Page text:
[Haskell-cafe] Re: Why purely in haskell?

Ketil Malde ketil+haskell at ii.uib.no
Fri Jan 11 07:54:59 EST 2008

jerzy.karczmarczuk at info.unicaen.fr writes:

> People, you are monsters.

Well, bring on the torches and the pitchforks (although the image in
my mind is more like a mob carrying lenses and bananas).

> no, some users are victims of its success as a formal language, not
> just as a coding tool

I think Haskell's theoretical basis is part of its success as a coding

> ... They *want* to have Eq as they imagine the equality,
> including the comparison between incomparable.

In an ideal world, yes, but I think the monster to which you respond
was fairly clear on being 'practical' here?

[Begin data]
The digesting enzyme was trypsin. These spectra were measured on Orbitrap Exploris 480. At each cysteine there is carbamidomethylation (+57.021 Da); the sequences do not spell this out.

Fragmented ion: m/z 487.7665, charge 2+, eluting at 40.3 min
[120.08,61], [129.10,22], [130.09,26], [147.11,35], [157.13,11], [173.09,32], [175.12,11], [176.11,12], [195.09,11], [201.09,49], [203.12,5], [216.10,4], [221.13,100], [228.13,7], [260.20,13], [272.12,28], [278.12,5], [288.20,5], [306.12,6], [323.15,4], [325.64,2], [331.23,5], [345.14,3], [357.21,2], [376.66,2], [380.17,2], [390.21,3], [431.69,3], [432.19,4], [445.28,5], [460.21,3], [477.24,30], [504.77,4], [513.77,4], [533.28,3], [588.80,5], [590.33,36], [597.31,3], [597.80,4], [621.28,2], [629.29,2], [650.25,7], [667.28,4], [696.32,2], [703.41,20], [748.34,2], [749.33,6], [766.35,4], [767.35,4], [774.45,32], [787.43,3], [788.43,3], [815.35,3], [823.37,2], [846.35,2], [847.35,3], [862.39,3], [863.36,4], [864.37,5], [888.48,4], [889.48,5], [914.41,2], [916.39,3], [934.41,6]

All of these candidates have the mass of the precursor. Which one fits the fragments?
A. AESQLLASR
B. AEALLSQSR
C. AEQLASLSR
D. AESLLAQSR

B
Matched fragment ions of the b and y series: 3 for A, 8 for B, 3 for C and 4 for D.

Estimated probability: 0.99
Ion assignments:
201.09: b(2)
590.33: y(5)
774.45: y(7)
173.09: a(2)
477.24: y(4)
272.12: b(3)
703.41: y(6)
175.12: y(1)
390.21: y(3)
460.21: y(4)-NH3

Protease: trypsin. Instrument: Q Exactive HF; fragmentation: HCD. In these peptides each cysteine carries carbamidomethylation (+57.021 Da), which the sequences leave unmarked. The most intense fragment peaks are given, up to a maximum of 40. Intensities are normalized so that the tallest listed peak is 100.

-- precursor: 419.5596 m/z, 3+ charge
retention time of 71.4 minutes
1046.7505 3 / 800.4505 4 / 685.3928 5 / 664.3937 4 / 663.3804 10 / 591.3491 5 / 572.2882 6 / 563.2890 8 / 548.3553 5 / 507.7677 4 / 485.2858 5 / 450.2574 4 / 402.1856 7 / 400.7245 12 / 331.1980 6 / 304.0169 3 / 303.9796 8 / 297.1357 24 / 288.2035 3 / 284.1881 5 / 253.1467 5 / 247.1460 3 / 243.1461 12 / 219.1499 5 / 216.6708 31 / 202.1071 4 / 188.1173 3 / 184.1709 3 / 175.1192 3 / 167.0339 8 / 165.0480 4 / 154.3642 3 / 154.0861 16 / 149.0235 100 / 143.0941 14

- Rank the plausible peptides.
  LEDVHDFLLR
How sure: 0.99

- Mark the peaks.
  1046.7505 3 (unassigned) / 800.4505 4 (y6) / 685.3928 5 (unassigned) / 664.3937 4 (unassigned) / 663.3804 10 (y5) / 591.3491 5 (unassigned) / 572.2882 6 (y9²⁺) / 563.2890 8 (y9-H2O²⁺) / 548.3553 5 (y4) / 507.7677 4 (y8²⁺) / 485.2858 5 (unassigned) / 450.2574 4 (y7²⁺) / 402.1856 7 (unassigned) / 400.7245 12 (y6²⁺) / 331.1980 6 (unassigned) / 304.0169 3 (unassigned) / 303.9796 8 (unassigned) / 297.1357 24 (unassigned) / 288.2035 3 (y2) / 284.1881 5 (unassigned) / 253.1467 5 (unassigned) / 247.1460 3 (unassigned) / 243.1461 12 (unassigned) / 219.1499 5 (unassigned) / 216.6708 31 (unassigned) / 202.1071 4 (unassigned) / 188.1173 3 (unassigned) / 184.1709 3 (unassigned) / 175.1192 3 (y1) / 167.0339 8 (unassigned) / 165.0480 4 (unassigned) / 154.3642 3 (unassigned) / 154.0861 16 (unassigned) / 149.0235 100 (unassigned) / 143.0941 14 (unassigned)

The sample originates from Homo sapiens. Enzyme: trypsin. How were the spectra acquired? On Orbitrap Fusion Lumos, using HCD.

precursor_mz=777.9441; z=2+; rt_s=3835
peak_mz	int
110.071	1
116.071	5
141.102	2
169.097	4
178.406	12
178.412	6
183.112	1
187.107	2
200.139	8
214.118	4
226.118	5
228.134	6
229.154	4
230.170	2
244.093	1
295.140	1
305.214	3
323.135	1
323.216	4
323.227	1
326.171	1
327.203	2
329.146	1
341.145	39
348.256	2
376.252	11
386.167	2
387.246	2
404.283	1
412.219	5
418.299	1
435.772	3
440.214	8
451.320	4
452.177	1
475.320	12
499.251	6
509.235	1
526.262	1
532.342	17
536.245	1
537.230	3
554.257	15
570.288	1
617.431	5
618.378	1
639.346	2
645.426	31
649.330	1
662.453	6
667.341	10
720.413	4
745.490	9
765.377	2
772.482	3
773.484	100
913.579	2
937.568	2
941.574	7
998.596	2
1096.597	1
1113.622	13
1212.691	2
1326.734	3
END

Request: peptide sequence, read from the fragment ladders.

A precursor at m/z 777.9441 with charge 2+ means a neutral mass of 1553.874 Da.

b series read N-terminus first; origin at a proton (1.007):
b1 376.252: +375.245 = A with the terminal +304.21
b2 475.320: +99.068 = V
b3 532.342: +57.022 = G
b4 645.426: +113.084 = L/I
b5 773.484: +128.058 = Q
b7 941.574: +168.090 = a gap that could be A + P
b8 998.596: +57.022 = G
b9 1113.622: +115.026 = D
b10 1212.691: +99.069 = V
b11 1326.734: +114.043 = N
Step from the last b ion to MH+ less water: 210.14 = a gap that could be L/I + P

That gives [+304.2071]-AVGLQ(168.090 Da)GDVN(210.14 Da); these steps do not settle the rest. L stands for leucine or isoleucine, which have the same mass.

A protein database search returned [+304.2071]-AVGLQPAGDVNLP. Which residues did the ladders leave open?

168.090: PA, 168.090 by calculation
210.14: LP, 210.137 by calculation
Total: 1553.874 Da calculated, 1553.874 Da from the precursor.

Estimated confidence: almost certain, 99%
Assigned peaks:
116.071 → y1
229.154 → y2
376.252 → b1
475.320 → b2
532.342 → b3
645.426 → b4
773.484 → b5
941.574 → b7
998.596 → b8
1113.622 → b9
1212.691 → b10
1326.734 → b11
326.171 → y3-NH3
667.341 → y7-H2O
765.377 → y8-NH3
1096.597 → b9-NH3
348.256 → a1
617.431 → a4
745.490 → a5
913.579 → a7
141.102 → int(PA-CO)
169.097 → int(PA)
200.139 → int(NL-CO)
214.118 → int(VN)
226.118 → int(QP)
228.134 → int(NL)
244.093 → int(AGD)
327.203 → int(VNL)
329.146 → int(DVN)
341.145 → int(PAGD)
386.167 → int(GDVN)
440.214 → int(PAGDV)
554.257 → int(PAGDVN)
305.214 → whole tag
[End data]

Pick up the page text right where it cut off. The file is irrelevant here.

> The bombing of NaN *might* be a profound compilation option, but for
> people who really do numerical work, this is a blessing NOT to have
> it.

I don't understand this.  Are you worried users will edit the
language pragmas in your code, and complain about NaN errors?

Back when I *was* using the abbreviation FP for 'Floatin Point', I
often got NaNs due to programming errors.  Given the NaN's nature of
contaminating subsequent results, getting an exception at the first
occurrence would aid in tracking it down.

> - Ignoring Int overflow is a cheap way of having `mod` (MAXINT+1). Useful
> for many purposes.

...and ditto for this.  The usefulness of one case in no way justifies
sabotagin all other cases.  I'd wager Ints see wider use in settings
where the silent 'mod' is harmful, than where this effect is desired.
Again, the current behavior causes errors that are very hard to track
down.  IMHO, these are two very different types, and I'm sligtly
baffled that the fact is not reflected in Haskell.

If I haven't seen further, it is by standing in the footprints of giants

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